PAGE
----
And both seems true :) They will be of one energy 'intrinsically', but they will also gain and lose energy relative the detector, like your eye. If you're standing on Earth looking up the photons that hit your retina will be blue shifted, as they 'accelerate'. In this case we know that all photons ever hitting your retina only can have one 'speed', (lights invariant speed in a vacuum, the same from any frame of reference you can think up, locally) so me using the word 'accelerate' here translate into getting a different (higher blue shifted) energy level relative you observing. And the 'energy' it express will be true.

    Think of it as a car hitting another car, going the opposite direction, Gravity is in Einsteins definition a equivalence to accelerations, and so our Earth also 'accelerates' at a constant one G, uniformly and gravitationally. So 'the car' Earth with you on meets 'the car' the photon in the annihilation of it at your retina, sort of.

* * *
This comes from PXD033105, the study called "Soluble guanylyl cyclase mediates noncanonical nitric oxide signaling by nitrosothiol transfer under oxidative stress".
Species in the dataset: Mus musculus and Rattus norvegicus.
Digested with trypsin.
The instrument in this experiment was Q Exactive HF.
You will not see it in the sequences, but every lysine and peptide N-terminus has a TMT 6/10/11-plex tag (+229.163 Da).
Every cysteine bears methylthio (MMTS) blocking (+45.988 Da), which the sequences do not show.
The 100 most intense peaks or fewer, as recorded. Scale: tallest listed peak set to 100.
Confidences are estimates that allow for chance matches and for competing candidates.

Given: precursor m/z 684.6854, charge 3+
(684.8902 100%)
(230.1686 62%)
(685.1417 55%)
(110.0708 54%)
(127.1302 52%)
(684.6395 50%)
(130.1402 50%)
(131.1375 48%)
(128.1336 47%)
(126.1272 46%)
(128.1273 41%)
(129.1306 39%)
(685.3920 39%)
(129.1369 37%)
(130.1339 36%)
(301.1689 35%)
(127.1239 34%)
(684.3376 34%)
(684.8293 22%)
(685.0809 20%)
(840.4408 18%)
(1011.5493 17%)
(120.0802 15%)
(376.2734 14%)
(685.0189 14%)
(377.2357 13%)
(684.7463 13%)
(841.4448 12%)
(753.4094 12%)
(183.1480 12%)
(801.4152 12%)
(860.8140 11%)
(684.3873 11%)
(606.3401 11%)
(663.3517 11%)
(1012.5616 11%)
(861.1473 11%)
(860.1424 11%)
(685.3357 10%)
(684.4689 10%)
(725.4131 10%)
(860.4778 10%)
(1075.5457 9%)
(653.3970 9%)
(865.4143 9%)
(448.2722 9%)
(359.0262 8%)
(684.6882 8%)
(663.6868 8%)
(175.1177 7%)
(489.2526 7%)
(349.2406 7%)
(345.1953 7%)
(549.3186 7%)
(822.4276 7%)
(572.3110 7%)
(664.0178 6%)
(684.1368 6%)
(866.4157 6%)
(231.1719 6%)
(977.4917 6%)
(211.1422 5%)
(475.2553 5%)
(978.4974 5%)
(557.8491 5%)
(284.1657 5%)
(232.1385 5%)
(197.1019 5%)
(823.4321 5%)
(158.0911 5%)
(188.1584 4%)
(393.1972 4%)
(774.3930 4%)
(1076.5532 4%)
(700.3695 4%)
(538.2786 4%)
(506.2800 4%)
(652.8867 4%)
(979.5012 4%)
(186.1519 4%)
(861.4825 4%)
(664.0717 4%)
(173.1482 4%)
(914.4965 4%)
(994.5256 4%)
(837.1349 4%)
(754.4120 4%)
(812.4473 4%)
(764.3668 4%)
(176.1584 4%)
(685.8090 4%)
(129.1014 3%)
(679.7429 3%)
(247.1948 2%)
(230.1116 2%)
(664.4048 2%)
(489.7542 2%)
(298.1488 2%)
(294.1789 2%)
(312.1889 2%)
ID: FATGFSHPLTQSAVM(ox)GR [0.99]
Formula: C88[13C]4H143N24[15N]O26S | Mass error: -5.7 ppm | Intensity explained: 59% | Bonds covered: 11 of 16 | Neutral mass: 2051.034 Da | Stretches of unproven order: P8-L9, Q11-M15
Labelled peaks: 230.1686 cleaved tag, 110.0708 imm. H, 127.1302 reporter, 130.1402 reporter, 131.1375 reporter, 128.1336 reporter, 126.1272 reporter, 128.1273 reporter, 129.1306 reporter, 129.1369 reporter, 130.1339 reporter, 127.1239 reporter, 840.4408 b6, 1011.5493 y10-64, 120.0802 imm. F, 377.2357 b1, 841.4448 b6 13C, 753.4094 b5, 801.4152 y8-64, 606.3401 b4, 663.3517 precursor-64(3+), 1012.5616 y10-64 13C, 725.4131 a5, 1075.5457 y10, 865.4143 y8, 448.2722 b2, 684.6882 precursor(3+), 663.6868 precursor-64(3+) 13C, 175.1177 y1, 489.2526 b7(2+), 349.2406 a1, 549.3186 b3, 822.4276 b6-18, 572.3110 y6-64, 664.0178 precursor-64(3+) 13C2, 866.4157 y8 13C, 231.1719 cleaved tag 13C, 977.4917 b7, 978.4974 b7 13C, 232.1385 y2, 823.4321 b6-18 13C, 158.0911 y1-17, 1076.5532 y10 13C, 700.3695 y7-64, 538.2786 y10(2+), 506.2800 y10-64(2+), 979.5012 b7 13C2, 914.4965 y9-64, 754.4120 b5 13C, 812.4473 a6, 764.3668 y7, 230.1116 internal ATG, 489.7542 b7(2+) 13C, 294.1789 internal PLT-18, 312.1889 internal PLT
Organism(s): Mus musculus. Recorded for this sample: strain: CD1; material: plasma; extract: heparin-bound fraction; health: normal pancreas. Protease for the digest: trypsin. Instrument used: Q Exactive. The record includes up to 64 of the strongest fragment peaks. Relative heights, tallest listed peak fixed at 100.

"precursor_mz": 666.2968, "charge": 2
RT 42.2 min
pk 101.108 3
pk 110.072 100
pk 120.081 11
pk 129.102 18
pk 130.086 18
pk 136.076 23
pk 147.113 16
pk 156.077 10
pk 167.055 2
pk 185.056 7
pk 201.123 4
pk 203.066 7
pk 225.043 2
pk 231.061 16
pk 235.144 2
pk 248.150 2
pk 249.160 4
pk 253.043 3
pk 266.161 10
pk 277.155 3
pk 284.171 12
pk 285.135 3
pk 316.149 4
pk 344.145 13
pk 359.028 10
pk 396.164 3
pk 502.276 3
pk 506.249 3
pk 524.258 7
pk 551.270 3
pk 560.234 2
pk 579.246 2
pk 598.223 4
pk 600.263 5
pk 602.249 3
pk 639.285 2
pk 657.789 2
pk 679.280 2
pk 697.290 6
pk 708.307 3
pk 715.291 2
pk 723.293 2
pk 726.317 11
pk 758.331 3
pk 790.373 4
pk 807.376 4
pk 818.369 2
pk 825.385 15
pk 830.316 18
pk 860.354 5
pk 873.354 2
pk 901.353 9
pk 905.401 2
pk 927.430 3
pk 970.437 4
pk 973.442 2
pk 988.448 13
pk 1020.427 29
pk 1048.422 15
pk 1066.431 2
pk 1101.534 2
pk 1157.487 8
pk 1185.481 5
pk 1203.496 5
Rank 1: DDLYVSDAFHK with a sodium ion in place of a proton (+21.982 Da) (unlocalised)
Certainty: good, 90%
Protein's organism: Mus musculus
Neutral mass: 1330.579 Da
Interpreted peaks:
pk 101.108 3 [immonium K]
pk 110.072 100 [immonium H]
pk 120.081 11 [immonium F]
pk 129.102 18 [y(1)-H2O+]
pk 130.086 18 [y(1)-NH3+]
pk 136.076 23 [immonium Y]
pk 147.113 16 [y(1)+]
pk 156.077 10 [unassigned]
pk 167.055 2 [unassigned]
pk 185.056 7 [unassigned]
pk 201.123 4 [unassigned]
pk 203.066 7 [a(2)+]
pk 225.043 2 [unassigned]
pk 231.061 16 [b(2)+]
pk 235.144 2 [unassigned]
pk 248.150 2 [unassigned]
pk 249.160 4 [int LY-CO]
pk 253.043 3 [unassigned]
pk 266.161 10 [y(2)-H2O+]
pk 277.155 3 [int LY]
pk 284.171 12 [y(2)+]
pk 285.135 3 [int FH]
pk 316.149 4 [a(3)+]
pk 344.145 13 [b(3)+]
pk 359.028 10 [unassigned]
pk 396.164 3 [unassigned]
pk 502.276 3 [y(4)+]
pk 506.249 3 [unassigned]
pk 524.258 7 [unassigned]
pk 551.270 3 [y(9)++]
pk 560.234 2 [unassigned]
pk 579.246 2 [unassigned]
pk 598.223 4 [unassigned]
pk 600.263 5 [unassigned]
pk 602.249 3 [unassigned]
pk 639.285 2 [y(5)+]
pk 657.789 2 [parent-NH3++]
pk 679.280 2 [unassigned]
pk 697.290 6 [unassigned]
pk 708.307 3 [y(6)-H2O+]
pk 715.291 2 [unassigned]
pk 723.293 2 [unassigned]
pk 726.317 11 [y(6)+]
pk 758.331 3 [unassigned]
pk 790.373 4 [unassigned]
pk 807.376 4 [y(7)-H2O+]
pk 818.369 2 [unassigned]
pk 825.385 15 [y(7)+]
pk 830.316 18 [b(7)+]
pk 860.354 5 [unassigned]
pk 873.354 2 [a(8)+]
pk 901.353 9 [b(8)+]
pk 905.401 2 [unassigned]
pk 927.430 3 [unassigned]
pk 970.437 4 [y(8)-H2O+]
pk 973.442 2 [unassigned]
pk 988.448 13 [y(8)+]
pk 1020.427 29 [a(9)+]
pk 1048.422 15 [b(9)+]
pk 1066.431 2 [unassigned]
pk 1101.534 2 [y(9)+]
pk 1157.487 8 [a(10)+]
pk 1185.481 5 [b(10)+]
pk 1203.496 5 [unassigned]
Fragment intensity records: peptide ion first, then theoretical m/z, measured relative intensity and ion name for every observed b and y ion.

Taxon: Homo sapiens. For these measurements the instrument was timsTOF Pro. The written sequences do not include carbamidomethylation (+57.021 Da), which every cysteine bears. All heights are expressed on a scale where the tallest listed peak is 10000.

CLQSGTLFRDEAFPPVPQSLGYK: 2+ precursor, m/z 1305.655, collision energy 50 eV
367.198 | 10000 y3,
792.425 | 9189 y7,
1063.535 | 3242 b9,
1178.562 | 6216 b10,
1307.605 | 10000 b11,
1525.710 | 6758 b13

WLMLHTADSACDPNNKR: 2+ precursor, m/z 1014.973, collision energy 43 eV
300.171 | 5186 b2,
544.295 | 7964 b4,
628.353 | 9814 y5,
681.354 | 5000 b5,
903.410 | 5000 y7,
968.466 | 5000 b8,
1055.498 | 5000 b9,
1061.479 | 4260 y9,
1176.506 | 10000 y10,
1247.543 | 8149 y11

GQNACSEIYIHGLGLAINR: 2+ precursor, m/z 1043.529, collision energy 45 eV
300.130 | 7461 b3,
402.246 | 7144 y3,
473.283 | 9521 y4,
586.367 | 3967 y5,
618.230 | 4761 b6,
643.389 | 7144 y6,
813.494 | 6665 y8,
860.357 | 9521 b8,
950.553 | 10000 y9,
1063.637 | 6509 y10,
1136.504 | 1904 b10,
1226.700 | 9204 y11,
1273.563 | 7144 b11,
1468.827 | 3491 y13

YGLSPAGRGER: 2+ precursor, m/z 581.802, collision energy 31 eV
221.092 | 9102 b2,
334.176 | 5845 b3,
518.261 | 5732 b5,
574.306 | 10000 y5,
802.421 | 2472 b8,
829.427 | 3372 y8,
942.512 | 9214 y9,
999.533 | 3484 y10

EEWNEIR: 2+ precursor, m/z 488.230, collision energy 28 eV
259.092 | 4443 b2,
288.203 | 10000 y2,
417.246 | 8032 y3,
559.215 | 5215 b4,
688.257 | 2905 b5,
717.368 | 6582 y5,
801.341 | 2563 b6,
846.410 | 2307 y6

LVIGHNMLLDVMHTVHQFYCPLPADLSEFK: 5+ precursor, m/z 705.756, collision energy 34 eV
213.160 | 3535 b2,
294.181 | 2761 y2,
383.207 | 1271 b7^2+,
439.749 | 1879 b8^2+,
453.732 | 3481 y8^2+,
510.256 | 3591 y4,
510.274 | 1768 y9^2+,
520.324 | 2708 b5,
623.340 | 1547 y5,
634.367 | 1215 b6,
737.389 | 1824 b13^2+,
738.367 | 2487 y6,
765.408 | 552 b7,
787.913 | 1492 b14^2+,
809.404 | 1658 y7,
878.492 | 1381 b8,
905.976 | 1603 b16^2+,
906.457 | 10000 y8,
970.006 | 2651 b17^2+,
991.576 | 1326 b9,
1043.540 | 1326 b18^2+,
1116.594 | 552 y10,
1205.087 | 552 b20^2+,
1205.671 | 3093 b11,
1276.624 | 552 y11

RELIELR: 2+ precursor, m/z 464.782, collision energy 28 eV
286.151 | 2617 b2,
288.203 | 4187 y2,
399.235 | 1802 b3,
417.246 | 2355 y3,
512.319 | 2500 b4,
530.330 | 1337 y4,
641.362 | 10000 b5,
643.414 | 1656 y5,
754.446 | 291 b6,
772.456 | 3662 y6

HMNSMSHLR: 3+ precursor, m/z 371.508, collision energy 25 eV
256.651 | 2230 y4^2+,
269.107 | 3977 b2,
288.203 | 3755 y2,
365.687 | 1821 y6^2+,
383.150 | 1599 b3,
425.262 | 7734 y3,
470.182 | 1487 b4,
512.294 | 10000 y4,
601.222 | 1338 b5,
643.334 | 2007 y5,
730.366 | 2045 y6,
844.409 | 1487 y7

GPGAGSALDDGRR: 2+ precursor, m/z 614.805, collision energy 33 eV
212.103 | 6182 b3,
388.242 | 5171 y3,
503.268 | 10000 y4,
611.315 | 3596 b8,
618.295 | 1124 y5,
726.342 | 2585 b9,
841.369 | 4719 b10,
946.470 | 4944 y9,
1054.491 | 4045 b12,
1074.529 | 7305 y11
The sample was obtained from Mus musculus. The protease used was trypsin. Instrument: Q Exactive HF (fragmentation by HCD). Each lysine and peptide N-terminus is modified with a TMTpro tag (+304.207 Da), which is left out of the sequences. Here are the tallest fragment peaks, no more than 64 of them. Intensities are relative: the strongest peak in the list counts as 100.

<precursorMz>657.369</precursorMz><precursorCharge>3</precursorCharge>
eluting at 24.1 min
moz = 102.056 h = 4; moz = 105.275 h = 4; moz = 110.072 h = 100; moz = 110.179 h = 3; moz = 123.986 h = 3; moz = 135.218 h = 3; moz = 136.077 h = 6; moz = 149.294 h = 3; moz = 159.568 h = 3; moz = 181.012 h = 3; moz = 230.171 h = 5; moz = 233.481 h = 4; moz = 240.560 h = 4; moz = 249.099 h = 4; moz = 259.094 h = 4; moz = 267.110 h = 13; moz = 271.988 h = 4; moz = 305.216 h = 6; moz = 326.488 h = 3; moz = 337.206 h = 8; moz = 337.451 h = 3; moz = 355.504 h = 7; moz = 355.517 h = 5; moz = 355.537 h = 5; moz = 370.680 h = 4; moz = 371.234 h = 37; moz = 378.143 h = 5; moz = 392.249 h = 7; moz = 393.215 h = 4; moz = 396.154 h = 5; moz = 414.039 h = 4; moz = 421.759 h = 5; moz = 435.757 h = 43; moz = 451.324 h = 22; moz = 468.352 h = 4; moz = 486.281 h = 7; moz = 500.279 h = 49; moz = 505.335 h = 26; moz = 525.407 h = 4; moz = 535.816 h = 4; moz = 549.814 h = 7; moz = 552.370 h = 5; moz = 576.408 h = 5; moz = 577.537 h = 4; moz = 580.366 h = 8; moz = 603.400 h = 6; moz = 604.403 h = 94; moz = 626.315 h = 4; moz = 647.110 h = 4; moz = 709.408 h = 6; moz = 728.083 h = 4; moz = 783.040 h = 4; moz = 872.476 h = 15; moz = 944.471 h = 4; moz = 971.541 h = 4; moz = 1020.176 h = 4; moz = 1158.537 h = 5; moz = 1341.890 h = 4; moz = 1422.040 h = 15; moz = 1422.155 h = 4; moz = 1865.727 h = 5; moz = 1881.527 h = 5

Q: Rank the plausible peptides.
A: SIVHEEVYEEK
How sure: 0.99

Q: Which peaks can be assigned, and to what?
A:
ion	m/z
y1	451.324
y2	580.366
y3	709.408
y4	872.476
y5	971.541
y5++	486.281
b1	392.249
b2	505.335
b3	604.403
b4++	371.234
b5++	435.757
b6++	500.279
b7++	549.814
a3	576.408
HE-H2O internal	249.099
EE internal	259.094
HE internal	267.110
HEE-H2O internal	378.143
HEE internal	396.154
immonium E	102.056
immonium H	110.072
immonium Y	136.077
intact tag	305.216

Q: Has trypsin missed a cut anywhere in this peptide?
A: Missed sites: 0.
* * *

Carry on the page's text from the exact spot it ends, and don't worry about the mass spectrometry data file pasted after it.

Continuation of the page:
And frequency is a wave equivalence to energy. But most physicists today move from one to the other without problems when discussing their 'photon' experiments :) And in a way? I don't know. Photons are weird.
    Last edited: Oct 7, 2011
  6. Oct 8, 2011 #5
    http://www.youtube.com/watch?v=1Sm-TzZMh4g&feature=related", see from 3:00 on.
    In fact, watching it again, it is clear that the phase of the light is rotating at the emitter, and not something that changes in the photon during its journey. So I guess I answered my own question :cool:

    But I'm still wondering what property of the electron causes the emission to vary over time. It would make some sense if it was the spinning or orbitting of the electron, but I don't think Feynman ever said in this lecture.
    Last edited by a moderator: Apr 26, 2017
Share this great discussion with others via Reddit, Google+, Twitter, or Facebook